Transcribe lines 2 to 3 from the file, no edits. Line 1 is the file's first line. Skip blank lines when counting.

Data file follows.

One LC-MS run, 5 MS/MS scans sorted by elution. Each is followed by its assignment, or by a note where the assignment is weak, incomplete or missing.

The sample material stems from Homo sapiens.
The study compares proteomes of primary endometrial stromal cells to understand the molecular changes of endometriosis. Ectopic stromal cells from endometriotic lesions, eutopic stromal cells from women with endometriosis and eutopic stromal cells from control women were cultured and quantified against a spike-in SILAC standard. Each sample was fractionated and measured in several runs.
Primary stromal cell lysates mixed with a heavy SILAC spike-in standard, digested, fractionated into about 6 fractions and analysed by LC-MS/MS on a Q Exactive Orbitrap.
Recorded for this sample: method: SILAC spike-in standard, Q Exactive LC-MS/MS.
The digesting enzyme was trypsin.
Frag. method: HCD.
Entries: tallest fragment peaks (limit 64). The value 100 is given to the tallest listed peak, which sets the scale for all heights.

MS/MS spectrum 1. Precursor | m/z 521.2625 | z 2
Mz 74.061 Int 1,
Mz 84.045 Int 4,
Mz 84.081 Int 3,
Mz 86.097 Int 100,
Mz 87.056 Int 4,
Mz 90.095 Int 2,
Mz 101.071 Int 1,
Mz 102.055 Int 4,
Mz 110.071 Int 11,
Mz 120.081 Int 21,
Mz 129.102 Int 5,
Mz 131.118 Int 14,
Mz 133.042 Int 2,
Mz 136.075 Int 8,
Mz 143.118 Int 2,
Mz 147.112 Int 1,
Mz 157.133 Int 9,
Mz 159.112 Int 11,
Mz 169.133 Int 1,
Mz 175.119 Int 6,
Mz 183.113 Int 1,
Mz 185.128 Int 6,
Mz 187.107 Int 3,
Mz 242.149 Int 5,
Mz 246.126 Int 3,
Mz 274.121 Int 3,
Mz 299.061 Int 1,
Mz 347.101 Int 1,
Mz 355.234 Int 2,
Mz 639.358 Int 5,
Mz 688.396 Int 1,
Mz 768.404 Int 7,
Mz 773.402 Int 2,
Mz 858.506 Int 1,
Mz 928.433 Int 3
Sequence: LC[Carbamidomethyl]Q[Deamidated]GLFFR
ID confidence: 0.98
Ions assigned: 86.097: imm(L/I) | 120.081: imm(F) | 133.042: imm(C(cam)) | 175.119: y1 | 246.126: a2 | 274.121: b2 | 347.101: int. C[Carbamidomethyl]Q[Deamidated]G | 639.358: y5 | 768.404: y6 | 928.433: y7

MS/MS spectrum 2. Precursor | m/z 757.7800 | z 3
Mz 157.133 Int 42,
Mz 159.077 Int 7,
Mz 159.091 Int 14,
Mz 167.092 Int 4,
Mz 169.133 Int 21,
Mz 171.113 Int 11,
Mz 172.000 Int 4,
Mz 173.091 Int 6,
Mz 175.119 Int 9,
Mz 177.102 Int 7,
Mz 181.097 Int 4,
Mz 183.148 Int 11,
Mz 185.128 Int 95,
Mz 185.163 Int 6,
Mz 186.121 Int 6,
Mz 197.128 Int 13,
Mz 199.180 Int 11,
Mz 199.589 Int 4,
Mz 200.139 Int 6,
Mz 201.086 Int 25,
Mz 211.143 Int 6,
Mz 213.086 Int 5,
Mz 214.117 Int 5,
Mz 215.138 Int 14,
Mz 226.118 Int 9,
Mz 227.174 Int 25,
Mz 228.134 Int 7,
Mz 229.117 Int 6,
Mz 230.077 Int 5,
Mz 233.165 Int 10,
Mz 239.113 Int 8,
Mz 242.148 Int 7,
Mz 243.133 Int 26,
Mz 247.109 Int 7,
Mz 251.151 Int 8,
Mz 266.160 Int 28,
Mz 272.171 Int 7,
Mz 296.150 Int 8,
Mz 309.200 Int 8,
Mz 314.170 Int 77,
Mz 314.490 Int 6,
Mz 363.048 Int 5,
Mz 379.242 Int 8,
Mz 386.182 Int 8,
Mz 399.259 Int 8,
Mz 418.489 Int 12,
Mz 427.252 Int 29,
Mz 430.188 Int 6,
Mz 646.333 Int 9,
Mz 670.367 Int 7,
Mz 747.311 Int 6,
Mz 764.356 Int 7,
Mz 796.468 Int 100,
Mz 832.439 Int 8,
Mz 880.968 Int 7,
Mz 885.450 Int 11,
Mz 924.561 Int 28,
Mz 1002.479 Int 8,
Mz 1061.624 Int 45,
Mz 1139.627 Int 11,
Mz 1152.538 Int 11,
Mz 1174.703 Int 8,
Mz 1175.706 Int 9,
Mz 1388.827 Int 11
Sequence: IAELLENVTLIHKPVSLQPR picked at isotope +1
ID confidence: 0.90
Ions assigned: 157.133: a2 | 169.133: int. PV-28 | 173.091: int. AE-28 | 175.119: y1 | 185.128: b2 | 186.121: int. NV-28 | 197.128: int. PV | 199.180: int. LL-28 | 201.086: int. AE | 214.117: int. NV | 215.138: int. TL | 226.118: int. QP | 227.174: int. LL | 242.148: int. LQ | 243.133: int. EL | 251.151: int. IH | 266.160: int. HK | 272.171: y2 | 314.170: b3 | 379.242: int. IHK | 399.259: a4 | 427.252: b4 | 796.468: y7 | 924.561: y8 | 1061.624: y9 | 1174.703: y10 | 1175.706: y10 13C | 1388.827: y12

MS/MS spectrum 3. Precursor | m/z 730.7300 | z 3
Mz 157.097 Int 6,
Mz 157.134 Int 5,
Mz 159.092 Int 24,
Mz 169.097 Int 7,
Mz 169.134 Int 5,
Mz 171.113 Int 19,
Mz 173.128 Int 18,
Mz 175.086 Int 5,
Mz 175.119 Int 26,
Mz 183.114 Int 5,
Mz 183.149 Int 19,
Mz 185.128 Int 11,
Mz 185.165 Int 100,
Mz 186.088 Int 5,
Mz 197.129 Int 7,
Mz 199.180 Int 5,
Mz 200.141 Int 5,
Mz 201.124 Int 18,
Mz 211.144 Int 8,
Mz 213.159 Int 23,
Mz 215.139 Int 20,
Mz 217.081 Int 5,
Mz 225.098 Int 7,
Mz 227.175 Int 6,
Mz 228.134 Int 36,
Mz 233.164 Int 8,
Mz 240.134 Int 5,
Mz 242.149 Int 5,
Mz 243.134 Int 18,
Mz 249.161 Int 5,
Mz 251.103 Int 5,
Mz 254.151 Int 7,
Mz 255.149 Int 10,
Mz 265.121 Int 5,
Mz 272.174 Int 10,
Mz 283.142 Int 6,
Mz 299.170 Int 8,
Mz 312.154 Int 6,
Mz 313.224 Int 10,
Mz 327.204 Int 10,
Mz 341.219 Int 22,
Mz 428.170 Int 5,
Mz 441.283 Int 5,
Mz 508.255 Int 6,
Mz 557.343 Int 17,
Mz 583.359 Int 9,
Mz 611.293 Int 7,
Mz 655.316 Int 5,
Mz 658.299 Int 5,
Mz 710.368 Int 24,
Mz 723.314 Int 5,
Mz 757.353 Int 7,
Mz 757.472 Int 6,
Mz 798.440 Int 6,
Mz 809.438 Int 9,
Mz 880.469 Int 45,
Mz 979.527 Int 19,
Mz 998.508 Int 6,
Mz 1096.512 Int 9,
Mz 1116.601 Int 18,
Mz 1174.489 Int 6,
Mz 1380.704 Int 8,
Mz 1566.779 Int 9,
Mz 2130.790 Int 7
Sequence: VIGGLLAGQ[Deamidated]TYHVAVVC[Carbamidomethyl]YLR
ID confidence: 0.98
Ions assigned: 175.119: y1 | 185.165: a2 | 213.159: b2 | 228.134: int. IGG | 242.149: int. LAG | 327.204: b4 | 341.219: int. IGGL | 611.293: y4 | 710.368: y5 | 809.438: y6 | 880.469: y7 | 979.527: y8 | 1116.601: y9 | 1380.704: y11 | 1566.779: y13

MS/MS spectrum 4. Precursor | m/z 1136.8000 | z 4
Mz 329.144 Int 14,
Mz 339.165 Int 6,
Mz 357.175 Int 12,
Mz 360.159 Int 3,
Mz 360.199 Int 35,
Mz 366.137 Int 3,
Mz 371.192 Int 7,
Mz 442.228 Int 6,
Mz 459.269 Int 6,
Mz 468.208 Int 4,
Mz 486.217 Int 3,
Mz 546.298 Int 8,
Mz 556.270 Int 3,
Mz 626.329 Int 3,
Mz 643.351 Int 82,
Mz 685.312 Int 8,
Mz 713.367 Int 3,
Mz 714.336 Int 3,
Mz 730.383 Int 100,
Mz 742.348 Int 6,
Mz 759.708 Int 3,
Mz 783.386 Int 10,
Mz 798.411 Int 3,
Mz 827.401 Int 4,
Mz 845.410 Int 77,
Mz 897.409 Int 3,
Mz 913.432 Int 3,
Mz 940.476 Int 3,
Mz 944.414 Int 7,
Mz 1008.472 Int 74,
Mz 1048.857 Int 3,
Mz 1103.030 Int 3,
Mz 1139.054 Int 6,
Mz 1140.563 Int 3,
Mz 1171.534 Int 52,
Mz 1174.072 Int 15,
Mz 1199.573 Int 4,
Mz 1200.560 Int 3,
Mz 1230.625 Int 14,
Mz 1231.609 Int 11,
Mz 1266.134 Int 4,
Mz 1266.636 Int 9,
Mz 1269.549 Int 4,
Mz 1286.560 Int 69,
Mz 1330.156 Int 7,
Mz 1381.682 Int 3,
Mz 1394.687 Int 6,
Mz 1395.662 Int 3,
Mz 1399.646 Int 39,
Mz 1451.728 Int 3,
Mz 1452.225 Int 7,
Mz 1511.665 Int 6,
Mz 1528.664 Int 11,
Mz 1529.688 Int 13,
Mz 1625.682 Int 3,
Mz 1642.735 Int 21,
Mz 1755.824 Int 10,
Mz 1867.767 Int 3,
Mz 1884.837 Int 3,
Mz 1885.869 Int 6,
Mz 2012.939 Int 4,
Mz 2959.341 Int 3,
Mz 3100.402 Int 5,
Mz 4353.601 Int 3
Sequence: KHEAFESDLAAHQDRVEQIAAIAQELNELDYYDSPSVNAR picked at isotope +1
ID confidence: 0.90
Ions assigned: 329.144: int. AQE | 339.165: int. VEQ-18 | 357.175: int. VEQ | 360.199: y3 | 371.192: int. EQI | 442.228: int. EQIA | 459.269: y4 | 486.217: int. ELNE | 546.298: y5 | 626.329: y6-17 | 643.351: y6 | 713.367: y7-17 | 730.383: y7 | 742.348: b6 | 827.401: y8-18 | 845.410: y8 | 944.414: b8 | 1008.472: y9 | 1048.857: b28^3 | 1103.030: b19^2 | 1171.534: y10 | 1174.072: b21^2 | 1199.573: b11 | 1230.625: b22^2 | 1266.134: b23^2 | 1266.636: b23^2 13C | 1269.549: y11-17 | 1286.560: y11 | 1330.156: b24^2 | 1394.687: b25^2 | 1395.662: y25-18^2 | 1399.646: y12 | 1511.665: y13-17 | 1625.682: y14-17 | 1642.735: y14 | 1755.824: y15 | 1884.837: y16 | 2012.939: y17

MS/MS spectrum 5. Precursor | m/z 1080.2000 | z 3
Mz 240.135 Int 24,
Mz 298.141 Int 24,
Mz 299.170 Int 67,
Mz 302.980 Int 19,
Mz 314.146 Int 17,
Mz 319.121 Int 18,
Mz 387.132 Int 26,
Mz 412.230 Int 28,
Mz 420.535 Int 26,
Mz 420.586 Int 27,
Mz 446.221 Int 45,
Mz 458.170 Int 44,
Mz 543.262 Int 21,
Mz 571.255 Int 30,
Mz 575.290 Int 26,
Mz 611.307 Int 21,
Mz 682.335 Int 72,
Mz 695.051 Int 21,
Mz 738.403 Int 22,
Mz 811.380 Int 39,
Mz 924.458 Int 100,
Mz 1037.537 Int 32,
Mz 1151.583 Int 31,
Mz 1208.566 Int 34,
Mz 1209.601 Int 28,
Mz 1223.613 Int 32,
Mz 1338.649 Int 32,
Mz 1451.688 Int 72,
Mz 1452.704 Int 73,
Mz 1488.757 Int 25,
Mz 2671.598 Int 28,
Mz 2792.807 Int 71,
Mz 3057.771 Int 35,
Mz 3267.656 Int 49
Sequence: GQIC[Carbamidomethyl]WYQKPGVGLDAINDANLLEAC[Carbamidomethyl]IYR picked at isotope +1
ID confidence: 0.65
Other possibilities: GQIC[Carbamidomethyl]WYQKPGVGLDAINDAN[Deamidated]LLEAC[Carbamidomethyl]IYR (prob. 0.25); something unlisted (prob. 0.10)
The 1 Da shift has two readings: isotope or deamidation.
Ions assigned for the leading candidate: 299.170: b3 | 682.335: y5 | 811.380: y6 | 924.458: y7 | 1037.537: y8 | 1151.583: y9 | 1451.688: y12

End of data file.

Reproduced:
The sample material stems from Homo sapiens.
The study compares proteomes of primary endometrial stromal cells to understand the molecular changes of endometriosis. Ectopic stromal cells from endometriotic lesions, eutopic stromal cells from women with endometriosis and eutopic stromal cells from control women were cultured and quantified against a spike-in SILAC standard. Each sample was fractionated and measured in several runs.